[show abstract][hide abstract] ABSTRACT: BACKGROUND: Human alveolar echinococcocosis (AE) is a highly pathogenic zoonotic disease caused by the larval stage of the cestode E. multilocularis. Its life-cycle includes more than 40 species of small mammal intermediate hosts. Therefore, host biodiversity losses could be expected to alter transmission. Climate may also have possible impacts on E. multilocularis egg survival. We examined the distribution of human AE across two spatial scales, (i) for continental China and (ii) over the eastern edge of the Tibetan plateau. We tested the hypotheses that human disease distribution can be explained by either the biodiversity of small mammal intermediate host species, or by environmental factors such as climate or landscape characteristics. METHODOLOGYFINDINGS: The distributions of 274 small mammal species were mapped to 967 point locations on a grid covering continental China. Land cover, elevation, monthly rainfall and temperature were mapped using remotely sensed imagery and compared to the distribution of human AE disease at continental scale and over the eastern Tibetan plateau. Infection status of 17,589 people screened by abdominal ultrasound in 2002-2008 in 94 villages of Tibetan areas of western Sichuan and Qinghai provinces was analyzed using generalized additive mixed models and related to epidemiological and environmental covariates. We found that human AE was not directly correlated with small mammal reservoir host species richness, but rather was spatially correlated with landscape features and climate which could confirm and predict human disease hotspots over a 200,000 km(2) region. CONCLUSIONSSIGNIFICANCE: E. multilocularis transmission and resultant human disease risk was better predicted from landscape features that could support increases of small mammal host species prone to population outbreaks, rather than host species richness. We anticipate that our study may be a starting point for further research wherein landscape management could be used to predict human disease risk and for controlling this zoonotic helminthic.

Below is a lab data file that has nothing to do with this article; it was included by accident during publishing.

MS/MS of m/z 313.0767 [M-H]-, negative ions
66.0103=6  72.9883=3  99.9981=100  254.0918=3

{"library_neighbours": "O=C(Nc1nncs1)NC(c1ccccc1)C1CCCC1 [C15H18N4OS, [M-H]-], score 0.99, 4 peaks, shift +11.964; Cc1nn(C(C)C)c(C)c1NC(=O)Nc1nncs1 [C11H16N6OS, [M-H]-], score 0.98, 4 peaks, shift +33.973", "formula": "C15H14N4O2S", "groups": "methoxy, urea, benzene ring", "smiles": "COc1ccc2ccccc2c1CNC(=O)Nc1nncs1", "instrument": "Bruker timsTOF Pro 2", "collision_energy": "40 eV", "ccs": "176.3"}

[show abstract][hide abstract] ABSTRACT: The Qinghai-Tibetan Plateau (QTP, in western China), which is the largest and highest plateau on Earth, is a highly epidemic region for Echinococcus spp. We collected 70 Echinococcus samples from humans, dogs, sheep, yaks, plateau pikas, and voles in eastern and southern Qinghai and genotyped them using the mitochondrial DNA marker cytochrome oxidase subunit I gene and maximum parsimony and Bayesian reconstruction methods. Based on the 792-bp sequence matrix, we recorded 124 variable sites, of which, 115 were parsimony-informative. Thirty-four haplotypes (H1-H34) were detected, of which H1-H15, H16-H17, and H18-H34 belonged to Echinococcus shiquicus, Echinococcus multilocularis, and Echinococcus granulosus, respectively. Within 26 human isolates, three were identified as E. multilocularis and 23 were E. granulosus. We also detected a dual infection case in a dog with E. multilocularis and E. granulosus. The intraspecific haplotype (Hd ± SD) and nucleotide (Nd ± SD) diversity of E. shiquicus (0.947 ± 0.021; 0.00441 ± 0.00062) was higher than that for E. granulosus (0.896 ± 0.038; 0.00221 ± 0.00031) and E. multilocularis (0.286 ± 0.196; 0.00036 ± 0.00025). Moreover, the haplotype network of E. shiquicus showed a radial feature rather than a divergent feature in a previous study, indicating this species in the QTP has also evolved with bottleneck effects.
Parasitology Research 01/2012; 111(1):179-84. · 2.85 Impact Factor
[show abstract][hide abstract] ABSTRACT: Objective